Pot & Pregnancy: What Do We Know?
Cannabis and pregnancy can be a touchy topic. It is a confluence of several deeply personal subjects: child rearing, herbal medicine, governmental authority, and moralizing around substances. Each of these on their own is a charged topic, so all wrapped up into one, emotions and personal biases can dominate the conversation instead of a rational discussion of what we actually know.
Now that the culture and social stigma is beginning to change, honest dialogue about the potential effects of cannabis during pregnancy is only now becoming possible.
What Does Science Say?
From the limited research, we find a lot of contradictions and noncommittal conclusions. Nonetheless, let’s examine the evidence and try to separate fact from fiction.
One study of Jamaican Mothers in the 1980s looked at the development of children from mothers who smoked cannabis or abstained. They found that differences in child development more closely correlated to environmental factors (like poverty) than cannabis.
However, a 2011 study suggested marijuana use was associated with verbal and memory deficits in young children (ages three to four) and with impulsiveness, hyperactivity, and depression as they matured.
A more recent meta-analysis (i.e. a comprehensive review of the scientific literature) from 2016 found that any adverse birth consequences like low birth-weight were more due to the use of tobacco, common among many of the cannabis-smoking mothers.
The Problem With Scientific Studies
Pregnancy is a time of rapid change and growth, and small changes in chemical balances can indeed have powerful, far-reaching effects that can influence a growing fetus the entire rest of its life.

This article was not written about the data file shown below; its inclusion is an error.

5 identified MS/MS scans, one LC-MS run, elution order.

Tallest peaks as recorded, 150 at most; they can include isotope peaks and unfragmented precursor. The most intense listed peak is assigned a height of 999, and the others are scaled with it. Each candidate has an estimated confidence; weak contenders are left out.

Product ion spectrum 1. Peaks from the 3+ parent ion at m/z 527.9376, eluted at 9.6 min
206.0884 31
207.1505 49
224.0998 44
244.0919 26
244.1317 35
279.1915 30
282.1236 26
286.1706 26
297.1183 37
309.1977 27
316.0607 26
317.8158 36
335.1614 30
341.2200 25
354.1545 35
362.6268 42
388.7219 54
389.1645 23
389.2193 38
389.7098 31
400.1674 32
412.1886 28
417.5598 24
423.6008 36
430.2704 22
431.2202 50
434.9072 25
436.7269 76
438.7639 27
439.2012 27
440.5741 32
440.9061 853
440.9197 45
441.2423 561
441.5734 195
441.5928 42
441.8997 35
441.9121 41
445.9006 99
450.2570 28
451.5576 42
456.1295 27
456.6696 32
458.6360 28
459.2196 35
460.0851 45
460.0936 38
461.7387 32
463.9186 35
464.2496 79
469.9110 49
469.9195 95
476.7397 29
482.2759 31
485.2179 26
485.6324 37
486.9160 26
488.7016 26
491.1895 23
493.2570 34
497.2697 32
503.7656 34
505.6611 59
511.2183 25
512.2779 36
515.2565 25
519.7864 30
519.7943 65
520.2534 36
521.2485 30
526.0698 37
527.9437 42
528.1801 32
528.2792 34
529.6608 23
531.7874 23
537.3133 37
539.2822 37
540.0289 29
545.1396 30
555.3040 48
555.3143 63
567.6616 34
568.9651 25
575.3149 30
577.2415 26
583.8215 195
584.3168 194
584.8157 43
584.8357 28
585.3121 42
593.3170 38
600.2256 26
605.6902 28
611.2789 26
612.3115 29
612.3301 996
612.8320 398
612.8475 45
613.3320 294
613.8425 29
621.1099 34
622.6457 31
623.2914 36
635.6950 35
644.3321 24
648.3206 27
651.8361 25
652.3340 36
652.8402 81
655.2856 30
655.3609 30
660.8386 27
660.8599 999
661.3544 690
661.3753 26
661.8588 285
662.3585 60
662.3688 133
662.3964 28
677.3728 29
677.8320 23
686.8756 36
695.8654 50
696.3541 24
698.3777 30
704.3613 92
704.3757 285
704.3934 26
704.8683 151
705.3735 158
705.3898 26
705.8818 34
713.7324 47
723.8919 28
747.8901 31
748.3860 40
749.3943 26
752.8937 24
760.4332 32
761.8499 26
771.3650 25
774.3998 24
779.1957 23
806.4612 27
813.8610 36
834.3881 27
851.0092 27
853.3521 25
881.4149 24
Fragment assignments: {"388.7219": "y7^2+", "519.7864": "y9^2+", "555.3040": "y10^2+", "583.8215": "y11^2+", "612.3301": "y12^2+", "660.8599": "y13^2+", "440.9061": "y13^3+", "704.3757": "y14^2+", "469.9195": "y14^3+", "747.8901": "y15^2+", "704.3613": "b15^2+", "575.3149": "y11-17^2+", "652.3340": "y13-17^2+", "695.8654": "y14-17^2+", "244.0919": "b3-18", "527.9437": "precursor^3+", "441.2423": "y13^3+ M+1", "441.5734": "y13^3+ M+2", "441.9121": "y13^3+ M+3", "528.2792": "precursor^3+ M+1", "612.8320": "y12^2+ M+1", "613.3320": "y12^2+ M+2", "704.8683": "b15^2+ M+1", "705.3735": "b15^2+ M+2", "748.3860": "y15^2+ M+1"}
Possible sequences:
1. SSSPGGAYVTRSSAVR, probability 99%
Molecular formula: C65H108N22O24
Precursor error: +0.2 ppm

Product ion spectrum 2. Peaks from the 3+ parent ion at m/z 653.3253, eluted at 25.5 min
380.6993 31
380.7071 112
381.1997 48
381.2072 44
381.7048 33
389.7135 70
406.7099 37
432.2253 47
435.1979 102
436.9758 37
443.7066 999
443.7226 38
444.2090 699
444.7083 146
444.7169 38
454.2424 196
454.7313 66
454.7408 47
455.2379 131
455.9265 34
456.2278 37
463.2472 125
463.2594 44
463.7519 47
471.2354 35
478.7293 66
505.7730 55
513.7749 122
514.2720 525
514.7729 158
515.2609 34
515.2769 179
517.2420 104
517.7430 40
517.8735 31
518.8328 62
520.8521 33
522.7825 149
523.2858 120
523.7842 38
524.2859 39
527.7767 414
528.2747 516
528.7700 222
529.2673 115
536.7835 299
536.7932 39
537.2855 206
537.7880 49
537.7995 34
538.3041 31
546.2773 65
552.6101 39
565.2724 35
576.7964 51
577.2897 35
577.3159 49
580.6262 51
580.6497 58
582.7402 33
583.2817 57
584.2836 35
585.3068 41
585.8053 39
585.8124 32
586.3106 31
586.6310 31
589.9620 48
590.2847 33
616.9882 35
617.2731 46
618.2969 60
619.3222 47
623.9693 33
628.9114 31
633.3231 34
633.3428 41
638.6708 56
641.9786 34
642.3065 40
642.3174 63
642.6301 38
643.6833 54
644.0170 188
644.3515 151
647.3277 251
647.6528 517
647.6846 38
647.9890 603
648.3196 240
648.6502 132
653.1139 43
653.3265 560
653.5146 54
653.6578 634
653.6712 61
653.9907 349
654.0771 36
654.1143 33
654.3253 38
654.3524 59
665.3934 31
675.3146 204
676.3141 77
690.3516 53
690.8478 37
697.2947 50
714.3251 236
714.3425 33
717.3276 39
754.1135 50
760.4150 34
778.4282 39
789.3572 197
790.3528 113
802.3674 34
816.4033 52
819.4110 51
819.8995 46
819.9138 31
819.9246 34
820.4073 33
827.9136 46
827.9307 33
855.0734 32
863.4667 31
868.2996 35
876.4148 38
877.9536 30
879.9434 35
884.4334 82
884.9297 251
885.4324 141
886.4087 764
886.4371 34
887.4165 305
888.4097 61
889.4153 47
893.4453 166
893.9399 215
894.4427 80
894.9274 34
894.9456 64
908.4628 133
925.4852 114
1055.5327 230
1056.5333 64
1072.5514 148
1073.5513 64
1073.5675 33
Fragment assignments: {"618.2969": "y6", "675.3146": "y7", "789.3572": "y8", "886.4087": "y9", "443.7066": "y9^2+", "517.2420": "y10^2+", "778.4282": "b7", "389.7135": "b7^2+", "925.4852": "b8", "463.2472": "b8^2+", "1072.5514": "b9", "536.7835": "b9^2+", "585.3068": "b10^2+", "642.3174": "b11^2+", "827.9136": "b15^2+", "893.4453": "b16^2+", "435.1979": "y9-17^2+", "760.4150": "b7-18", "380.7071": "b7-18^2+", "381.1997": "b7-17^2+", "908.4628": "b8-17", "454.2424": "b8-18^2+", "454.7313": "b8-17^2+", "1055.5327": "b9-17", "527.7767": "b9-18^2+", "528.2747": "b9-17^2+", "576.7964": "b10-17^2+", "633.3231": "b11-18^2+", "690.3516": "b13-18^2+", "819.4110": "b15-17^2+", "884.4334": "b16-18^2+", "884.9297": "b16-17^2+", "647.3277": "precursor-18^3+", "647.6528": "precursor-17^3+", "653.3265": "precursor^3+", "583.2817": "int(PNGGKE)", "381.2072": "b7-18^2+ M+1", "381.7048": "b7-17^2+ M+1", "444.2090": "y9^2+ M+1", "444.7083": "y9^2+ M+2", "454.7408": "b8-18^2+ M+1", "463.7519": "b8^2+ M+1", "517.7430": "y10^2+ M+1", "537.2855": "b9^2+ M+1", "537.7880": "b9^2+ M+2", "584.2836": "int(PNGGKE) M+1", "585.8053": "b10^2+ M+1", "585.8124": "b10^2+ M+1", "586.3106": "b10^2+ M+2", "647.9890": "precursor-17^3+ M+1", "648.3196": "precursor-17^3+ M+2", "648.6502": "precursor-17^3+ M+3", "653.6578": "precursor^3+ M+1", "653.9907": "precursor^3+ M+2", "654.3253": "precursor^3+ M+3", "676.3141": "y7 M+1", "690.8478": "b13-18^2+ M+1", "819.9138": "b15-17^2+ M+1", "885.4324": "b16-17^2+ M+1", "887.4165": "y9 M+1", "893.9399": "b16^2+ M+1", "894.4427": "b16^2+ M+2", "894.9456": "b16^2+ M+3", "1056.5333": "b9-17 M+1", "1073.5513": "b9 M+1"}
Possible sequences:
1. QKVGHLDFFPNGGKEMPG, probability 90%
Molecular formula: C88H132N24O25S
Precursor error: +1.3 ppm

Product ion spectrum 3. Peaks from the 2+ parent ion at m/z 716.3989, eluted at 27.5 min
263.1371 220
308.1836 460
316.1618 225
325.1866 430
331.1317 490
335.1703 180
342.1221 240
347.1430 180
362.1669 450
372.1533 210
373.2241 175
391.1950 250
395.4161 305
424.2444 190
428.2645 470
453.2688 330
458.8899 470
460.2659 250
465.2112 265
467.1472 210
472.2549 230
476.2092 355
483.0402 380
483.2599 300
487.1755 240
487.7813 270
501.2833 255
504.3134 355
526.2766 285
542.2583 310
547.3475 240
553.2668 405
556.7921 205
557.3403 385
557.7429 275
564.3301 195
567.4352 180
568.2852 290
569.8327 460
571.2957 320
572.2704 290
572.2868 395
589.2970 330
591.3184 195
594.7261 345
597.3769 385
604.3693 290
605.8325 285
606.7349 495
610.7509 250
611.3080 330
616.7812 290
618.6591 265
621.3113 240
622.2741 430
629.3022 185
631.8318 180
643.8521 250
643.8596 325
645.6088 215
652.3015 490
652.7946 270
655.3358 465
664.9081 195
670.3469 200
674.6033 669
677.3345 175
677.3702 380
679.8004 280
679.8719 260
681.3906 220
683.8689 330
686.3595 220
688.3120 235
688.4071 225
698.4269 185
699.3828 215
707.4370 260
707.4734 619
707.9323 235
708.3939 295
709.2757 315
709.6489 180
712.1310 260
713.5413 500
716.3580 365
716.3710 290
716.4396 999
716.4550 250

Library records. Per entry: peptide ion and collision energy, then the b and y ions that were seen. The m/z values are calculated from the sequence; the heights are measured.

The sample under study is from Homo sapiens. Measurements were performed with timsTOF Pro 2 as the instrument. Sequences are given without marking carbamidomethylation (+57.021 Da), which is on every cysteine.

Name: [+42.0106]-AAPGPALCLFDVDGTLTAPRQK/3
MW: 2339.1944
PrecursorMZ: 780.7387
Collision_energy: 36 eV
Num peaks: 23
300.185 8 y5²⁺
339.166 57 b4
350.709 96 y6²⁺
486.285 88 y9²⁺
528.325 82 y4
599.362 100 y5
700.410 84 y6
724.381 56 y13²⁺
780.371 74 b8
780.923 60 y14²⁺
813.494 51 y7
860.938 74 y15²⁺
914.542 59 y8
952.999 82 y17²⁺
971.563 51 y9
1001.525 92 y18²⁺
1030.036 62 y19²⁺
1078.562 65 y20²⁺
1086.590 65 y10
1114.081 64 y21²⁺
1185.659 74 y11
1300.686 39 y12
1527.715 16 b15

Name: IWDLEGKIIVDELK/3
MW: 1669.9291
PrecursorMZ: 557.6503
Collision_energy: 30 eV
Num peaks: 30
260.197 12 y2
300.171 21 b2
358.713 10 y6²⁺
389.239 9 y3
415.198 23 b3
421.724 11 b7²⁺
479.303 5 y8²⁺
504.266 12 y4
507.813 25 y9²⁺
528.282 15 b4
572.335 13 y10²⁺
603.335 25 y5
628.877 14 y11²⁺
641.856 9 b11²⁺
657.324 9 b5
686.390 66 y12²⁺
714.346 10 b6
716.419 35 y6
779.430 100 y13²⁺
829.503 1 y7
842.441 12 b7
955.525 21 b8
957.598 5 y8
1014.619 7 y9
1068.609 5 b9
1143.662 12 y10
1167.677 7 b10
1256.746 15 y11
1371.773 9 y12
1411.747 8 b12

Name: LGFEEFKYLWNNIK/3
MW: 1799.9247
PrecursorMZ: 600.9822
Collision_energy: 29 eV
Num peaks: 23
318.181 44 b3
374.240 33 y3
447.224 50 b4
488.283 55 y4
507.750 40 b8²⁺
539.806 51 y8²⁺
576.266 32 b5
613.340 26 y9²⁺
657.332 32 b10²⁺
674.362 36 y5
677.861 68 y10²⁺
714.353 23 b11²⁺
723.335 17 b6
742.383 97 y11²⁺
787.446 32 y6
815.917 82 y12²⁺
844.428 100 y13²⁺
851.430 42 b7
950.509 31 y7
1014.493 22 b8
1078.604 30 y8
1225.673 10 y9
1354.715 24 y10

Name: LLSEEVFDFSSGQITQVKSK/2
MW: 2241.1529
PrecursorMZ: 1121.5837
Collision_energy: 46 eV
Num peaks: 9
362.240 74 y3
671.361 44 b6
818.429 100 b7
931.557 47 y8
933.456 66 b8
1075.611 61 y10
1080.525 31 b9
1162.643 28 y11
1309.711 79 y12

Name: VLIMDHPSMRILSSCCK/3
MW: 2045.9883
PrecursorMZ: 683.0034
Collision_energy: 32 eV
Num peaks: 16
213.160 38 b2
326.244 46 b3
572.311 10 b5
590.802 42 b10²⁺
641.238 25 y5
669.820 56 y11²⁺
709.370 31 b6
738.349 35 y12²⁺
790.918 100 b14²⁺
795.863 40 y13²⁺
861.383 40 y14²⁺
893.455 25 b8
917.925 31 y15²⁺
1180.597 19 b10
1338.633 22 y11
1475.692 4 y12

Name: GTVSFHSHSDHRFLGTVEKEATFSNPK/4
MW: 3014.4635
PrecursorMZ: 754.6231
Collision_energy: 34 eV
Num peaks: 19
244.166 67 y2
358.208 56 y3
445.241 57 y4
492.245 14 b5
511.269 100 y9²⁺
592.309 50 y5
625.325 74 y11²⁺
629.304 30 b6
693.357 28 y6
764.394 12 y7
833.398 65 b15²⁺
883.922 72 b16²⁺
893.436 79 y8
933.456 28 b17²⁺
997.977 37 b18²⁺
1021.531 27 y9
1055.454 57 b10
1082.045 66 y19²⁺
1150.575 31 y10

When scientific studies examine the effects of cannabis during pregnancy on a child, they rely on self-reporting surveys from most of the study subjects. Then they look at how the birth went and how the child develops over the years. With enough data, researchers try to identify patterns or correlations. (Of course, as the saying goes: “correlation does not (necessarily) imply causation.” So take any conclusions with a grain of salt.)
And, of course, it would be highly unethical to dose mothers with THC for the term of their pregnancy just to see what happened, so we make do with correlation-based data collection (despite its inherent limitations).
With this self-reporting, however, there is no control for the type of cannabis, whether it is CBD or THC dominant. As we now know, the biological effects of cannabis are determined by the cannabinoid profile. So if a study found that THC is harmful, it is still completely possible that CBD is beneficial.
Associated behaviors, like tobacco use, environmental toxins, exercise, the mother’s health and psychological condition, diet, and nutrition, all play acknowledged roles in the developing fetus. Teasing out which ones are responsible for what effect, however, can be challenging.
It makes for a lot of clicks to write sensationalist articles like this 2017 New York Times article: “Pregnant Women Turn to Marijuana, Perhaps Harming Infants.” Once you dig into the article and research, there’s really no conclusive evidence.
So Should Pregnant Mothers Toke or Not?
Well, let’s start with what we do know. A developing fetus is highly sensitive to environmental factors. The growth of its brain and nervous system follows a finely balanced path based on gradients and concentrations of highly specific compounds. When we alter the composition, it almost certainly impacts development in one way or another.
When a mother smokes, the cannabinoids that enter her bloodstream most definitely pass chemicals onto the fetus and into the breastmilk. So while we may not be able to conclusively point to one particular effect (or rule others out), effects certainly occur.
From the evidence, seems unlikely that very occasional use of cannabis to treat morning sickness in the first trimester will negatively impact the development. As the brain of the fetus develops more of its endocannabinoid system later in the pregnancy, it will become more sensitive and influenced by the presence of cannabinoids, so it is perhaps best to abstain as much as possible later in the pregnancy.
Ultimately, though, the safest option to ensure proper development of the is complete abstinence from cannabis.